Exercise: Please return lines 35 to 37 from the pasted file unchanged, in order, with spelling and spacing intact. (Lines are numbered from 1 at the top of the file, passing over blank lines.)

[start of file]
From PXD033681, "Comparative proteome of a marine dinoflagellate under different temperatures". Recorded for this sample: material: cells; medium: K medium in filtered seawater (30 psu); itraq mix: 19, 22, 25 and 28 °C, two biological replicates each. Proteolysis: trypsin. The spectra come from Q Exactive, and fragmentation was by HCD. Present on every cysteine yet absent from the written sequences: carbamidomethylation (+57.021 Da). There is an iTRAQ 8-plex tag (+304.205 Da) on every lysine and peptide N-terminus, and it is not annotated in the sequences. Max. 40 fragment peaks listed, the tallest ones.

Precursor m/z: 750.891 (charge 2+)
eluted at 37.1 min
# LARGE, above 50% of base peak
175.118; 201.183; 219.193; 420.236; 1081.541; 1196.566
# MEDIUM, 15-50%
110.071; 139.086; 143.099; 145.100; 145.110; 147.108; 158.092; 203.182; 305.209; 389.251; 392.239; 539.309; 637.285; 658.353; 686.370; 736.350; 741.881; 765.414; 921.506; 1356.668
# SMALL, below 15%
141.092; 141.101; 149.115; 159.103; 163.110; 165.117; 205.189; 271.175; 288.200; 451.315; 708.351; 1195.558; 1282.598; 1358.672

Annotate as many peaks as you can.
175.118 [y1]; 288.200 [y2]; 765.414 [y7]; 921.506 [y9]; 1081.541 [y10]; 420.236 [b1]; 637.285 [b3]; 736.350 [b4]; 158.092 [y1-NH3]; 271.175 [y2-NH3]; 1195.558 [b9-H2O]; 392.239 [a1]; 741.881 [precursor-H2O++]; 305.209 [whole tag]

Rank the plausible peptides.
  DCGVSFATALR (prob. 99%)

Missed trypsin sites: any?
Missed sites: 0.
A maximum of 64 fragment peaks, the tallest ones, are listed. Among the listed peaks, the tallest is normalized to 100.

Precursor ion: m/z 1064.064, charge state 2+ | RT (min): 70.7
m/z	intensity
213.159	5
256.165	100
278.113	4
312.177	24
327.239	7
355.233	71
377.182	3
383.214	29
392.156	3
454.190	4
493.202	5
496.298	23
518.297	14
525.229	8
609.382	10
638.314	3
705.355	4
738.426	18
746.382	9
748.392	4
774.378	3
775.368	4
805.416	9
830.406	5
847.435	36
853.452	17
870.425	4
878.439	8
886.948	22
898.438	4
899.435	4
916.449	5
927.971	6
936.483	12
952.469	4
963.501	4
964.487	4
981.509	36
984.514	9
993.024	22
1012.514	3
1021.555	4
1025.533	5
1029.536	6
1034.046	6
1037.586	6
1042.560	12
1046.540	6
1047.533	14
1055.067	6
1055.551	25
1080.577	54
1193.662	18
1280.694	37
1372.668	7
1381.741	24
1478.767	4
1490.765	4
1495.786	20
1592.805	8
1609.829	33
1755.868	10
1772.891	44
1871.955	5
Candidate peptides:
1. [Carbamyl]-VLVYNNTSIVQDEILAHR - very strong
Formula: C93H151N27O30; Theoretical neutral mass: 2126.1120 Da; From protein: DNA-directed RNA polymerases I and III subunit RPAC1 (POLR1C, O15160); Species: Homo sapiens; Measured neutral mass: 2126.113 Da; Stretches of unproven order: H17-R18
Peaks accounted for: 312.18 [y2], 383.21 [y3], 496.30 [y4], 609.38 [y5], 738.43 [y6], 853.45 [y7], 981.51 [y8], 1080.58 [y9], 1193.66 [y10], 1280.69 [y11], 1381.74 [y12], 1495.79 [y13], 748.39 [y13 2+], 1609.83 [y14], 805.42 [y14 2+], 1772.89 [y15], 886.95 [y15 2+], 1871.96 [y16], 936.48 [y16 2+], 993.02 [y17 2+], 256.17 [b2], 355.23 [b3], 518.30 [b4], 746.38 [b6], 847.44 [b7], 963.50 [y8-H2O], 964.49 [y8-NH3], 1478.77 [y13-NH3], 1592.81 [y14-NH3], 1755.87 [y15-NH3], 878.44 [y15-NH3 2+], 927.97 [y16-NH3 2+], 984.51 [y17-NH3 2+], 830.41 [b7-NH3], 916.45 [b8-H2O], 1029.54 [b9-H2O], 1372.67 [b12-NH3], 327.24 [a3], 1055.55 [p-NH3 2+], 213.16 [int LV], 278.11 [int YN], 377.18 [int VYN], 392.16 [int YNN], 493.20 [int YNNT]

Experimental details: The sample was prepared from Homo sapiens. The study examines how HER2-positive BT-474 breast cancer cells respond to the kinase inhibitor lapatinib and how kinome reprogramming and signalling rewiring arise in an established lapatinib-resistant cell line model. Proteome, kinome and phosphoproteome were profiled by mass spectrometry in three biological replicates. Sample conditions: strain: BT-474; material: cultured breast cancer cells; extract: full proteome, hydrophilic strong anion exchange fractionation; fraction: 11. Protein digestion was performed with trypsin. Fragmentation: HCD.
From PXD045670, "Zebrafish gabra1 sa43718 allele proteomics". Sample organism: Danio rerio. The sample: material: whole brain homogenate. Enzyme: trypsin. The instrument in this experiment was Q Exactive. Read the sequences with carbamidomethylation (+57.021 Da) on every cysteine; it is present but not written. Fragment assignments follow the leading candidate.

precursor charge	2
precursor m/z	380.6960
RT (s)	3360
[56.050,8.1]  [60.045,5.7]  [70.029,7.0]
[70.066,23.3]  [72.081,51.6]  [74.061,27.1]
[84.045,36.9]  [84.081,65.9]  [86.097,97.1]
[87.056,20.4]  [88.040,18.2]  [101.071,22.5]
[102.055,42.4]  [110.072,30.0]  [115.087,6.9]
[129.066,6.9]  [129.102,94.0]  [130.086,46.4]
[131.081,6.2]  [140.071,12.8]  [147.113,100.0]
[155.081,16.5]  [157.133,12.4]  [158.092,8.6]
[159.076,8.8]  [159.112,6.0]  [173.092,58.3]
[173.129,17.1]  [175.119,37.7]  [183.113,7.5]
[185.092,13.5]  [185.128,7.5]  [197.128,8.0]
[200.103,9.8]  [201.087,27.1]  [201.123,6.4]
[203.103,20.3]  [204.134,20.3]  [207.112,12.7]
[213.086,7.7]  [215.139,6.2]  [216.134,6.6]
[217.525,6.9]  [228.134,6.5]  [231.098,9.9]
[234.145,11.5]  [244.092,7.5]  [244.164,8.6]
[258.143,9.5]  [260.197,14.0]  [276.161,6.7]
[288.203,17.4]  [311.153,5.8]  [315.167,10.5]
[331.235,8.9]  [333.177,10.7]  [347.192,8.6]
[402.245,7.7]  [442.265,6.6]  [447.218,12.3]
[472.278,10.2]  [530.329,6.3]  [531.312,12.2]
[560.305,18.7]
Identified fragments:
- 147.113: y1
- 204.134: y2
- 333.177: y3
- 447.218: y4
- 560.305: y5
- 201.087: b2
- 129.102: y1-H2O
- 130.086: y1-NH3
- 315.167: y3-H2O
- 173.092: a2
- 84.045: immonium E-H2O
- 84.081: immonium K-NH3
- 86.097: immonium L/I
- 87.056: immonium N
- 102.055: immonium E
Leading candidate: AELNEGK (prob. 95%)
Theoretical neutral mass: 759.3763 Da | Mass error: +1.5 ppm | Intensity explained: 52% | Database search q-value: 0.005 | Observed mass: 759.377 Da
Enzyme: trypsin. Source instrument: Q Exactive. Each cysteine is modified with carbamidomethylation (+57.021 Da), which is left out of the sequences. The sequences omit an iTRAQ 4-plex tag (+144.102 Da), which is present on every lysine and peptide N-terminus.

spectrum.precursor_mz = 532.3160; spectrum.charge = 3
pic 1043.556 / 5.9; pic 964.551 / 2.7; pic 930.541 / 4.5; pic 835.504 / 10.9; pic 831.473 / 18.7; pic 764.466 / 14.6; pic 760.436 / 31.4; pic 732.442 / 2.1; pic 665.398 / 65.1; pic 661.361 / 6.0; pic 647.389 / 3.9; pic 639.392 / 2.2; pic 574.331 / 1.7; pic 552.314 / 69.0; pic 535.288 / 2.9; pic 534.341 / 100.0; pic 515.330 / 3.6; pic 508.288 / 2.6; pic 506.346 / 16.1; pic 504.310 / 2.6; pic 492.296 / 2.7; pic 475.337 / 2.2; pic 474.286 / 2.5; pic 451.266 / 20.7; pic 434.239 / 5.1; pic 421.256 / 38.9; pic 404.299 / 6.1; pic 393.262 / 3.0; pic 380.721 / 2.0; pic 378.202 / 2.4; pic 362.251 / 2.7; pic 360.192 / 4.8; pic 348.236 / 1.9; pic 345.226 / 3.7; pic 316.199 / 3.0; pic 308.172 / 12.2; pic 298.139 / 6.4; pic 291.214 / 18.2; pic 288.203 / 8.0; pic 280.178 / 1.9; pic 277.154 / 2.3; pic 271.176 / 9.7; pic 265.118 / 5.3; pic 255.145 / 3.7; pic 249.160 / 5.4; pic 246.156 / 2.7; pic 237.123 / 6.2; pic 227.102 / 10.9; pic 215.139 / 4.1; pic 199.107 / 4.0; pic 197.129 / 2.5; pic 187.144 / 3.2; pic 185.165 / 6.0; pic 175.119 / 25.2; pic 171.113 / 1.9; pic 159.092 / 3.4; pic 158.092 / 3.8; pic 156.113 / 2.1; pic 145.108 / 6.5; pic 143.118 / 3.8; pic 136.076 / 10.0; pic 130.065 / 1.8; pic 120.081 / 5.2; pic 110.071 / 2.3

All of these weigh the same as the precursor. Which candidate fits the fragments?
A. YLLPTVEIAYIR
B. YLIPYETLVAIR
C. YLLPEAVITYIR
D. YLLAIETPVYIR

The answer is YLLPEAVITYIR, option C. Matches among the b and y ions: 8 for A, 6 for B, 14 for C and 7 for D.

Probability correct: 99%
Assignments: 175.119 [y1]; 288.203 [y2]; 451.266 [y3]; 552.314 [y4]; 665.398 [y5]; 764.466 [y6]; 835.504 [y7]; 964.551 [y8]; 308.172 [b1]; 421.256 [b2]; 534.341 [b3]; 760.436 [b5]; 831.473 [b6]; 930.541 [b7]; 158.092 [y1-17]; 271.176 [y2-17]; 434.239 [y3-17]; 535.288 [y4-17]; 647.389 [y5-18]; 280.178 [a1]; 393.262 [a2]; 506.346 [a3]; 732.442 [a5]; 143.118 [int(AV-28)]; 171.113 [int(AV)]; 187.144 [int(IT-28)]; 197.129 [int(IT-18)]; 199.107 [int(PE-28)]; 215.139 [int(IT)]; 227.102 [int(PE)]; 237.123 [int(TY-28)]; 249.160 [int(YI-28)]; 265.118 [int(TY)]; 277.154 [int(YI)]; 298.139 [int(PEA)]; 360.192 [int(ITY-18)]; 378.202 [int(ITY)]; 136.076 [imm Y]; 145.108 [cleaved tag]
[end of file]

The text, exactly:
705.355	4
738.426	18
746.382	9